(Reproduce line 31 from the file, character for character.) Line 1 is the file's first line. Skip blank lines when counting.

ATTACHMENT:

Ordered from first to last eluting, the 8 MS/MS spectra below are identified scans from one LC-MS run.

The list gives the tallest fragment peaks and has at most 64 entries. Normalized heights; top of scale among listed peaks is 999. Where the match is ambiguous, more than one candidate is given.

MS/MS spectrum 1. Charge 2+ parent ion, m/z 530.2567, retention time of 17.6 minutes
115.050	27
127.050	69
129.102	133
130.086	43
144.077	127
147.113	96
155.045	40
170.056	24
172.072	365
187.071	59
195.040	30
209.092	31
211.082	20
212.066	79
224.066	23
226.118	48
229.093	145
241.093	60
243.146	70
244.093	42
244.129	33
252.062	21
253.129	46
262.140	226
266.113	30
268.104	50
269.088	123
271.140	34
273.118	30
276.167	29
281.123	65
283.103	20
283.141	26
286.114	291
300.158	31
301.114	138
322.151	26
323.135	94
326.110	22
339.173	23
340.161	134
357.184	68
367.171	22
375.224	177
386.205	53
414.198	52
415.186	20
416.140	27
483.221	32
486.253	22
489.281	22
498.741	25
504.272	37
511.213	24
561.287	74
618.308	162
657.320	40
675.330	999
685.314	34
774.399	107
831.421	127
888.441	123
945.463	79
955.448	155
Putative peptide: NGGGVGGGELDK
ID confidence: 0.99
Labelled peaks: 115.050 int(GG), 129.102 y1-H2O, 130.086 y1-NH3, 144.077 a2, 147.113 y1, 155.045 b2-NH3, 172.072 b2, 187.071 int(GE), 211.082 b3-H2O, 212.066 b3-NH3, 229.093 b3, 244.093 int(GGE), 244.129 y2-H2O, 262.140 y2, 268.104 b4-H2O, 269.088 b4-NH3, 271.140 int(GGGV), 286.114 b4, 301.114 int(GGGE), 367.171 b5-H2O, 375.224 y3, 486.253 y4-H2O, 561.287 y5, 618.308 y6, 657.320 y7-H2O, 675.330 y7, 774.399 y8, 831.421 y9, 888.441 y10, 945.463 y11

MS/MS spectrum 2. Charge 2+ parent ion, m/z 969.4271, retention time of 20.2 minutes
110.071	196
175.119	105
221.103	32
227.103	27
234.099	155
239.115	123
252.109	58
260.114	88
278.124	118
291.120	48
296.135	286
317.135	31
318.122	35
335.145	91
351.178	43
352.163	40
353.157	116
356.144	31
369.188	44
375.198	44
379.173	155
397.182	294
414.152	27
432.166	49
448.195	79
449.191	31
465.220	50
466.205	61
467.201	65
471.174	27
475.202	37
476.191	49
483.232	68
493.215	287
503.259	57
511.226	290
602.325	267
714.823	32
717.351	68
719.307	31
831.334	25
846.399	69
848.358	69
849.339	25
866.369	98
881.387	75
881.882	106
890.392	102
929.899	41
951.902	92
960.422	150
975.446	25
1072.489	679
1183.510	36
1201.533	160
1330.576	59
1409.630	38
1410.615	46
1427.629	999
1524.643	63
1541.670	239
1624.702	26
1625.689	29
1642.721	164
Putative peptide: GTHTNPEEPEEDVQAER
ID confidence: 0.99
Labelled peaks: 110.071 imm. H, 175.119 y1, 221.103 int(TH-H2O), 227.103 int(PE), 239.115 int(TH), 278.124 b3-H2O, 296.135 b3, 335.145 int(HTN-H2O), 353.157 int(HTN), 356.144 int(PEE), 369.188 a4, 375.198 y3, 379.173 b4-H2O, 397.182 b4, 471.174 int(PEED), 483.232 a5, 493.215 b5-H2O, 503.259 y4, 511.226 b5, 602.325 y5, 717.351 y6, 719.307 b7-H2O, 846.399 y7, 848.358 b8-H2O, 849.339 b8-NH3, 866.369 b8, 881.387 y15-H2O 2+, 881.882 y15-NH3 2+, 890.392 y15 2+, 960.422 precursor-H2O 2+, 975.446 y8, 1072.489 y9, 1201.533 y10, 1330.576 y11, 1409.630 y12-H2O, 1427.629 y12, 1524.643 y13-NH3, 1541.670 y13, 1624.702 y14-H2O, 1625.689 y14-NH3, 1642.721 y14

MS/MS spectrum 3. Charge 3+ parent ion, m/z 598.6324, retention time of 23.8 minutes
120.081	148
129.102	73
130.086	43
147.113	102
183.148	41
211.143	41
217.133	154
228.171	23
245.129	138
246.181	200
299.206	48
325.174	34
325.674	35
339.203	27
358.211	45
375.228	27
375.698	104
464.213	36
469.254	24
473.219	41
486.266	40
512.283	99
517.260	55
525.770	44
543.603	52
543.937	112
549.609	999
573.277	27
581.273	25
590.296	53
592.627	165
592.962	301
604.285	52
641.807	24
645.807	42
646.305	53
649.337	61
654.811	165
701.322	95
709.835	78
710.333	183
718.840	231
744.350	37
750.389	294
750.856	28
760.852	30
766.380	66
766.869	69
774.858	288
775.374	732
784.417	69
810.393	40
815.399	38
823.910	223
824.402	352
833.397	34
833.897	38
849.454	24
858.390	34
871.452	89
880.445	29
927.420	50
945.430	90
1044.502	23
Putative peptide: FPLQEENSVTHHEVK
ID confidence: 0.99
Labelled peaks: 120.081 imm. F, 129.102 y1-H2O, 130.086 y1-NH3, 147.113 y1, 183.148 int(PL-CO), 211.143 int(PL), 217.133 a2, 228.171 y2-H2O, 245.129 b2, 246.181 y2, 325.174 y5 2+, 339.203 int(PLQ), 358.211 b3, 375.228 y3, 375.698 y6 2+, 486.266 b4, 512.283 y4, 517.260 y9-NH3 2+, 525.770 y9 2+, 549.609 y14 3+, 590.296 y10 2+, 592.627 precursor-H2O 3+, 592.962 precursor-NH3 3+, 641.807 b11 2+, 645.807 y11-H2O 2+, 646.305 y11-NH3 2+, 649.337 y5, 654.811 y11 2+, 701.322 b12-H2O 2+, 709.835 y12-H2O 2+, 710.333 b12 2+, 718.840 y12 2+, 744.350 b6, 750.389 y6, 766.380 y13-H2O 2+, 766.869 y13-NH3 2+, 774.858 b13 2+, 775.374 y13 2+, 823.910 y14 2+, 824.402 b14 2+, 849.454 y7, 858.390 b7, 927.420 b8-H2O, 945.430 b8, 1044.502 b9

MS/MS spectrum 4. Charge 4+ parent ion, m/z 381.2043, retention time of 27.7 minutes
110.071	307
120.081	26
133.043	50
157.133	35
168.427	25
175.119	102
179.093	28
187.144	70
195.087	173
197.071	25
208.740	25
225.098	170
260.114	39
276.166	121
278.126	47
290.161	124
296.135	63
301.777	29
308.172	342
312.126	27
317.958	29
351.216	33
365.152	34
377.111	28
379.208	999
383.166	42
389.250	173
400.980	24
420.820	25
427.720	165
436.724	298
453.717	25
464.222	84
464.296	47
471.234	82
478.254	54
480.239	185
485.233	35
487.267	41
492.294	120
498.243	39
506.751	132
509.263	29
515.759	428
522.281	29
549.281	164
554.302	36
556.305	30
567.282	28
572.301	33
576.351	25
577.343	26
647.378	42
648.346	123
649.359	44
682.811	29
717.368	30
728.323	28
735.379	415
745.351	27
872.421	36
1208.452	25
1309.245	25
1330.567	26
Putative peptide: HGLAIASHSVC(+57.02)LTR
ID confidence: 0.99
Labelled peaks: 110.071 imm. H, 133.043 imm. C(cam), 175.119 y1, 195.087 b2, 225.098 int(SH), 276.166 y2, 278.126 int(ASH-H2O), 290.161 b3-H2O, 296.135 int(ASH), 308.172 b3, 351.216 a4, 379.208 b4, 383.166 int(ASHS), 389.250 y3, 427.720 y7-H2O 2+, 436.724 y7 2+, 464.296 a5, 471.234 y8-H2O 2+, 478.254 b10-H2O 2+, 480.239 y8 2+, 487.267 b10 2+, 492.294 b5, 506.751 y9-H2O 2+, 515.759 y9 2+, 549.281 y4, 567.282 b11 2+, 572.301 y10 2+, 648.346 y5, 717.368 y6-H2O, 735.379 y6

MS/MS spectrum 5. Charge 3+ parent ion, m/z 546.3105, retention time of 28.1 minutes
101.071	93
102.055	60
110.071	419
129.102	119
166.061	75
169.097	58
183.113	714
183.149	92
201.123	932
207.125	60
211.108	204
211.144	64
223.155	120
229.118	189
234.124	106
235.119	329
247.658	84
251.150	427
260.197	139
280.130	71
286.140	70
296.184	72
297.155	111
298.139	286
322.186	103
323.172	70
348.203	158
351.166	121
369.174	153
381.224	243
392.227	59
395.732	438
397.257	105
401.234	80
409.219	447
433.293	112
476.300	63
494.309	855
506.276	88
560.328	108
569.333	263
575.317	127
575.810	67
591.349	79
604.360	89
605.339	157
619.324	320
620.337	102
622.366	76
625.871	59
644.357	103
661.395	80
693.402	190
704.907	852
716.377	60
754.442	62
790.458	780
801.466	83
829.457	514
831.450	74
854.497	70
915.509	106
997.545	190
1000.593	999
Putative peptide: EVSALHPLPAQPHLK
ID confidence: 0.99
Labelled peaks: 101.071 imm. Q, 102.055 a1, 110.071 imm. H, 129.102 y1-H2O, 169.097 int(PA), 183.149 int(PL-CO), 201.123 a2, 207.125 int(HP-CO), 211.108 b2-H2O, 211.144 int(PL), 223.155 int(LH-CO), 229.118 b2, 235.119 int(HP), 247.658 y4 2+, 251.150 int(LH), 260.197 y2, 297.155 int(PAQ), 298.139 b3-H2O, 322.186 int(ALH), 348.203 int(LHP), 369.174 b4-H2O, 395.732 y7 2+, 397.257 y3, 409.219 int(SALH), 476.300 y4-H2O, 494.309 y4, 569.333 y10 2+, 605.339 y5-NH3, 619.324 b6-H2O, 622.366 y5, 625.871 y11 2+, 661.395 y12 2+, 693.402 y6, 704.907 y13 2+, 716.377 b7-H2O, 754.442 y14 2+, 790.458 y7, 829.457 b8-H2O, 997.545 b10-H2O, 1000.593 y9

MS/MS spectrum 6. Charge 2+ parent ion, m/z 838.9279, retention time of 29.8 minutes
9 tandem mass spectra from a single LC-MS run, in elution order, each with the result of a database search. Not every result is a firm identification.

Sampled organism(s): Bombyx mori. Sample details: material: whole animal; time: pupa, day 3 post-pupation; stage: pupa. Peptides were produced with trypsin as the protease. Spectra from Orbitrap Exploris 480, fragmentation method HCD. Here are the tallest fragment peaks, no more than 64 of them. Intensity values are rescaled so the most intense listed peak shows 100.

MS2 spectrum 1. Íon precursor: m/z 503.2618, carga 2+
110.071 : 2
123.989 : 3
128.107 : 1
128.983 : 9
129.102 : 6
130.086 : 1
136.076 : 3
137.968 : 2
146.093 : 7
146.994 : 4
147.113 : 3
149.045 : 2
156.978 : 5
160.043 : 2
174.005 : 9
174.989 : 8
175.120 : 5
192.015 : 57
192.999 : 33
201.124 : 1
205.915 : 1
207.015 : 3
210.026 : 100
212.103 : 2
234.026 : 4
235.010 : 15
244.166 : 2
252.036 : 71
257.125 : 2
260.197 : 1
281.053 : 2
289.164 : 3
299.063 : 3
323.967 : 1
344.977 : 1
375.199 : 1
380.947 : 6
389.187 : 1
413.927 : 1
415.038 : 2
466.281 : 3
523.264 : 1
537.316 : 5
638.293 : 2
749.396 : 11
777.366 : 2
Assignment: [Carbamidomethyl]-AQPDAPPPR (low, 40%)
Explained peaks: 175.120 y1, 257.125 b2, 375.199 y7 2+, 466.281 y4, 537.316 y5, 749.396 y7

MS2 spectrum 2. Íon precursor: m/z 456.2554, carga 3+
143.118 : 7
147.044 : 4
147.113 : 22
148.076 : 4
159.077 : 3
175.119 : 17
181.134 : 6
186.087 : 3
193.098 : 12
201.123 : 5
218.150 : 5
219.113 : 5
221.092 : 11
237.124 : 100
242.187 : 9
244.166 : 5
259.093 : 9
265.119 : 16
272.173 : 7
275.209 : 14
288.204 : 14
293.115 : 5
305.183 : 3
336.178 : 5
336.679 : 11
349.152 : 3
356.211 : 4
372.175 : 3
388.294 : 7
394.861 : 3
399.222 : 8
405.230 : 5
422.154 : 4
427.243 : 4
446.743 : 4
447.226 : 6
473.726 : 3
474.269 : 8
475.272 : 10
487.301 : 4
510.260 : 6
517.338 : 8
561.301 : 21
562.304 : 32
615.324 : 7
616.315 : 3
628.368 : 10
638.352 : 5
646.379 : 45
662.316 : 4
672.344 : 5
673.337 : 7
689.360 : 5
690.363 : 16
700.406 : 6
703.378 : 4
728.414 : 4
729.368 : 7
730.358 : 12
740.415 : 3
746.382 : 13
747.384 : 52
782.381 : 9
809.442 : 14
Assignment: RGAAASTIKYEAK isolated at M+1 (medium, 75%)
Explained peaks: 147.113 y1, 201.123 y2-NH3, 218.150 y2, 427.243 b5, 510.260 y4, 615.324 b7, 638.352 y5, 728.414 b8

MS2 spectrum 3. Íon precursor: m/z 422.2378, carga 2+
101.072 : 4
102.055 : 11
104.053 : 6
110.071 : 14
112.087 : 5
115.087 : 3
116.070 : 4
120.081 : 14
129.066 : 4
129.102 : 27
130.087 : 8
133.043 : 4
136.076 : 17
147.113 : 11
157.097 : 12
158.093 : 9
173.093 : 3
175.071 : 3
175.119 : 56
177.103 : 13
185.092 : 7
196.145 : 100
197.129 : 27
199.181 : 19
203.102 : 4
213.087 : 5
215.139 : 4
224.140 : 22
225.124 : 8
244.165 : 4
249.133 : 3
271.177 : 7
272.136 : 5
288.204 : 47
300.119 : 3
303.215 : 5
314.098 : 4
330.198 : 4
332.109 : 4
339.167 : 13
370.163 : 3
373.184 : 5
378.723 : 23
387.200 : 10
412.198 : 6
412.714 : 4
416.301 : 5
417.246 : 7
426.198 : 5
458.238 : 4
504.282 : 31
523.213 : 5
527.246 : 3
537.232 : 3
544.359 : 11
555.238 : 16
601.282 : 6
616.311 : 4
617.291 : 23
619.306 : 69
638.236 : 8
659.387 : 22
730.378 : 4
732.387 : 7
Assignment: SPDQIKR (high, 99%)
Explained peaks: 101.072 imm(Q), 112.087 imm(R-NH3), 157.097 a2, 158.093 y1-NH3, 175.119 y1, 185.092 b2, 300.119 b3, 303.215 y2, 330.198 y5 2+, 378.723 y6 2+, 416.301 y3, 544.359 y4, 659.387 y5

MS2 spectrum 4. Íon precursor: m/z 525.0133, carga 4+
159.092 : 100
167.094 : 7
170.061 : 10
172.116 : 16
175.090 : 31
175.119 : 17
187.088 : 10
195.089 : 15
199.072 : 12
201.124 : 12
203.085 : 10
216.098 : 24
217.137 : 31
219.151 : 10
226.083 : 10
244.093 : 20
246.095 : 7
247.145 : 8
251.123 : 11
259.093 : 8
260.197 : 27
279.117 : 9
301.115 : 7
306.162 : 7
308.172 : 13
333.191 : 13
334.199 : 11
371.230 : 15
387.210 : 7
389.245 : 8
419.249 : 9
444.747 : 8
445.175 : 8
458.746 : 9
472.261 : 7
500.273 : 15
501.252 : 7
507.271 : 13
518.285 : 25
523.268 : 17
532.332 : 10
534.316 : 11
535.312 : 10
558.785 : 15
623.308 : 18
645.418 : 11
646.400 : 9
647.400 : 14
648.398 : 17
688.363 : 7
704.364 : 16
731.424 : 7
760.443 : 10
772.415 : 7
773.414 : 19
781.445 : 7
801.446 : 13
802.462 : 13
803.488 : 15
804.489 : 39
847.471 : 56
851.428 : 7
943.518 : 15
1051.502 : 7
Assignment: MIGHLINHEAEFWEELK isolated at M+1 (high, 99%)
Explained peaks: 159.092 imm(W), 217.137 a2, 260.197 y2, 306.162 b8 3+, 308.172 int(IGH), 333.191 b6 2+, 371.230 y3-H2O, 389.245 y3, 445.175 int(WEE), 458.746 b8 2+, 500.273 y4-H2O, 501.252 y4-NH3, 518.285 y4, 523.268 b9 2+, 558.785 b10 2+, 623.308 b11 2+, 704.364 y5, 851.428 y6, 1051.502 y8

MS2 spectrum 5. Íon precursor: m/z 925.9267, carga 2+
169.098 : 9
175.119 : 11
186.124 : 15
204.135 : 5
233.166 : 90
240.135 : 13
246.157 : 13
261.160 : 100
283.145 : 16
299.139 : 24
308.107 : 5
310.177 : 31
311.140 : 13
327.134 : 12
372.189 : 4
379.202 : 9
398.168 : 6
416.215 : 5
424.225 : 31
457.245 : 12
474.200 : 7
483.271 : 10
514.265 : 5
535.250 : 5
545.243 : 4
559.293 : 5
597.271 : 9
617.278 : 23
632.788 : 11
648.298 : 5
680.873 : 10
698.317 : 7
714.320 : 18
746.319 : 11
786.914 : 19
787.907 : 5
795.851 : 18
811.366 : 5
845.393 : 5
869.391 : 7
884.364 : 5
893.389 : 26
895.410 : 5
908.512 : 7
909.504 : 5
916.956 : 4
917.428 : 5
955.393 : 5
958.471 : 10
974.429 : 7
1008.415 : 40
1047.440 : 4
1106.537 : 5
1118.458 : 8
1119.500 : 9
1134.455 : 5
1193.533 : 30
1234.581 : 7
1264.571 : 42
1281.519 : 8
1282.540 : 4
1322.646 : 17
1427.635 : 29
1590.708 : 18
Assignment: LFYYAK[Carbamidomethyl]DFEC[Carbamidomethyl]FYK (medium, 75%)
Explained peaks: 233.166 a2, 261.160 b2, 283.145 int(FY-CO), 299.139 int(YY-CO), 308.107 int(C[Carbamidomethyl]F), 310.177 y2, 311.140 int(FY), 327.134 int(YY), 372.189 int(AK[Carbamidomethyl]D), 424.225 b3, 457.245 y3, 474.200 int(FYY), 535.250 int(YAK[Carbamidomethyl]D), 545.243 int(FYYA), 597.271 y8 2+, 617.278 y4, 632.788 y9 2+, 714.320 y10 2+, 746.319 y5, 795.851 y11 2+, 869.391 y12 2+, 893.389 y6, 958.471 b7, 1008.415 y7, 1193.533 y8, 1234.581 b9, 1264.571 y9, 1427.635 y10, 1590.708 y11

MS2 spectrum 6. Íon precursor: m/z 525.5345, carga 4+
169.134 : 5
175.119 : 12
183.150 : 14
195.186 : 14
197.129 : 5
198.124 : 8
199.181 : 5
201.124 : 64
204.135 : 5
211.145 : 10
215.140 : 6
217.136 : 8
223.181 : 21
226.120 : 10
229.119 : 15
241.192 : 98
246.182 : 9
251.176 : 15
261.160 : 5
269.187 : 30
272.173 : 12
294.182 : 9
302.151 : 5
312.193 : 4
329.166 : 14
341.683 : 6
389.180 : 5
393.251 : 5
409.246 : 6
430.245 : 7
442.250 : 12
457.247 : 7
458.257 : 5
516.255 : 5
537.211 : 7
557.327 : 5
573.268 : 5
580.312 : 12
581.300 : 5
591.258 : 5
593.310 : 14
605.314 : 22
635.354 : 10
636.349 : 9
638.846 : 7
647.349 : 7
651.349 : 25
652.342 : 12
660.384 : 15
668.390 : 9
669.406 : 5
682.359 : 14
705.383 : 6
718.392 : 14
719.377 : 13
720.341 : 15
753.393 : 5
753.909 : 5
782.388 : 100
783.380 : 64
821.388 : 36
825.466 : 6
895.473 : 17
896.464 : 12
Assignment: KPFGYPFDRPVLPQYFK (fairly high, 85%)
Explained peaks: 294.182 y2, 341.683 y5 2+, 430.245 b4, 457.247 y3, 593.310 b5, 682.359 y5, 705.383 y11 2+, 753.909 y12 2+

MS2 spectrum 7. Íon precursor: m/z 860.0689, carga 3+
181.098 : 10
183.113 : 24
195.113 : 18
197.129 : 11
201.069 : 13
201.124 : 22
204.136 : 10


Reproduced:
271.140	34